to overburdened emergency rooms. That is a crisis.
Cities are smothering in air pollution, traffic jams, lavish
use of fuel resources and a measurable loss of both work and home
time because the auto and highway lobbies have successfully defeated
support for adequate urban mass transit. Among affluent urban
nations the United States is close to the bottom in readily available
mass transit. That is a crisis.
Congress once passed a law guaranteeing full employment, but
never did much about it. The human, social, and economic damage
caused by high levels of unemployment and jobs at poverty-level
wages is not a mystery. It is preventable. Yet the country skill
tolerates shameful rates of unemployment during long periods,
and endemic underemployment most of the time. At the same time,
the compensation of America's top corporate executives is the
highest in the world, and the income gap between executives and
their employees is the widest in the world. The corporate sector
speaks constantly about the need for U.S. workers to increase
productivity, but most citizens are not aware that American workers
are already the most productive among industrial countries. Unlike
their workers, the high compensation of executives has been proven
to have no relationship to the executives' productivity for their
corporations, as measured by the standard criteria of business
itself That is a crisis.
Politicians speak constancy of the importance of parents and
family in raising each generation of young Americans-and they
are correct. But the same politicians refuse to guarantee a living
wage for every worker. When both parents need to work outside
the home but have no access to affordable, reliable day care,
that is a crisis.
Because commercial television is such a powerful socializing
force in the country, it is sometimes a more potent influence
than parents, schools, and religions. It "educates"
each new generation of Americans. Stripped of its public relations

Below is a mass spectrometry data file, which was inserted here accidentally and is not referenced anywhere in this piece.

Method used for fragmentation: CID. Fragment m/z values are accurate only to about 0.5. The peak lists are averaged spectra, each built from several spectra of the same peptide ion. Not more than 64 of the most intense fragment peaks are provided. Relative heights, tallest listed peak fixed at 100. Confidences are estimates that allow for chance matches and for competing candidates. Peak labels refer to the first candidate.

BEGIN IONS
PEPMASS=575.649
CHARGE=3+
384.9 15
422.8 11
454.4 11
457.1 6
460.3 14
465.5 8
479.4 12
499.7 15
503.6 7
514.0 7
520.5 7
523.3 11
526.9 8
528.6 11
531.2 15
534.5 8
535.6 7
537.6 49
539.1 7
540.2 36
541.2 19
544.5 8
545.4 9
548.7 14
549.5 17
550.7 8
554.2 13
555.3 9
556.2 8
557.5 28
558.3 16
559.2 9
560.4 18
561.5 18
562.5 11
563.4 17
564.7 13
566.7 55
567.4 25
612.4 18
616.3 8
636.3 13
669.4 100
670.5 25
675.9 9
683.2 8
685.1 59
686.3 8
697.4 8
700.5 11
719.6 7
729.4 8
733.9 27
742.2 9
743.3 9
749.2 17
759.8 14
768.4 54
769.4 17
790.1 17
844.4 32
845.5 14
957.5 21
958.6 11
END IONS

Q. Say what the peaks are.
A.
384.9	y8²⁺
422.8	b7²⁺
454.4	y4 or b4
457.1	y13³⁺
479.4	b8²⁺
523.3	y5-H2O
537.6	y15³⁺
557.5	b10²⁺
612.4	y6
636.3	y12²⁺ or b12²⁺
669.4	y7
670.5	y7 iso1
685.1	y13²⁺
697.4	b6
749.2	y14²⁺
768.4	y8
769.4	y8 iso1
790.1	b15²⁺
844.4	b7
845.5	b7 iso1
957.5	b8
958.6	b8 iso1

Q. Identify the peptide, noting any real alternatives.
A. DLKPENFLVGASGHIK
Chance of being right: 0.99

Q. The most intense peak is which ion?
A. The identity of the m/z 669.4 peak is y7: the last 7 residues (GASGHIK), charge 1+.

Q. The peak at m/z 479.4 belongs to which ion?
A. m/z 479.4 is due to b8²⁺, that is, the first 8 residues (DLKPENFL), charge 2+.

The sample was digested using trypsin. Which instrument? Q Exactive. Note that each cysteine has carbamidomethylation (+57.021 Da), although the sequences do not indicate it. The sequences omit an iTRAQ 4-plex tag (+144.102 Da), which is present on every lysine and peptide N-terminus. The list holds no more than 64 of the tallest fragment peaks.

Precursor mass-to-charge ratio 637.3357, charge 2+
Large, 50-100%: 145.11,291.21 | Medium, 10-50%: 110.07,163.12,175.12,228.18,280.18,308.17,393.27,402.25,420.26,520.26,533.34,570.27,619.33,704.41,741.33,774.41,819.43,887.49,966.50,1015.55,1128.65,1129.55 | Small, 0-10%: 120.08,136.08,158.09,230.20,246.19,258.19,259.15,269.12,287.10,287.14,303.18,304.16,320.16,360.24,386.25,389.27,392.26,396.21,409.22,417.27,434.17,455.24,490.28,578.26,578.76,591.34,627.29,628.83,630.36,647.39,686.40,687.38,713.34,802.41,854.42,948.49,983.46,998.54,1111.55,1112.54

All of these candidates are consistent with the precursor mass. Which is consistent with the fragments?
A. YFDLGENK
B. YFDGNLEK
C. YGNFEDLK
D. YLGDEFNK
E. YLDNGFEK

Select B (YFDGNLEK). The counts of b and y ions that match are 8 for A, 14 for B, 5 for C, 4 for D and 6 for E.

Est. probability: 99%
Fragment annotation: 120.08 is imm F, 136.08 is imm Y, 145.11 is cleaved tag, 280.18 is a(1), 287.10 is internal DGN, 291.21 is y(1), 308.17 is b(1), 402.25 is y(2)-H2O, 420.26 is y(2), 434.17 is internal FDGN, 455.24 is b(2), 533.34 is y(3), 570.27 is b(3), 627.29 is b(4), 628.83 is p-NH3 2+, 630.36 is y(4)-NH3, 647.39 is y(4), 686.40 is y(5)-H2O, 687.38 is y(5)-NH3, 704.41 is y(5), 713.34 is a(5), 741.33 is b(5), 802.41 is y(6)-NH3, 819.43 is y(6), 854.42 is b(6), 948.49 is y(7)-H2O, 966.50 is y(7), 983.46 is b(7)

pretensions and constant trumpeting of a few benign programs,
television remains a national school for crime and aggression.
Day and night it demonstrates to children and adults how to kill
and maim other human beings, creates an image of a world of ever-present
evil and danger, and glorifies violence as the conflict resolution
of choice. Alongside this televised curriculum is the teaching
of commercials and testimonials chat without the correct soft
drink, athletic shoes, and clothing, an American child is not
socially acceptable. That is a crisis.
Perhaps most dangerous of all are rising levels of cynicism
about our own democracy. Citizens are justified in their growing
assumption that individual voting means less and less, and chat
corporate money in politicians' pockets counts more. Buying votes
in the Congress and state legislatures is open and lavish. Most
voters are disgusted. An appalling number don't bother to vote.
That is a crisis.
These are not the issues considered compelling news in the
There is no need for our media to become a funereal chorus
of impending doom. A better organizing principle was symbolized
by the social essayist Life Jensen, in a cartoon of a robed and
bearded city prophet carrying a placard reading: "The world
is not coming to an end. We will have to learn to cope."
The propagation of unsupported ideas and the avoidance of
central issues are characteristic of many media. Some of the illusions
they foster also have historical roots. But the chief contemporary
culprit is the one most of the American population depends upon
for news and a sense of priorities in public life-commercial television.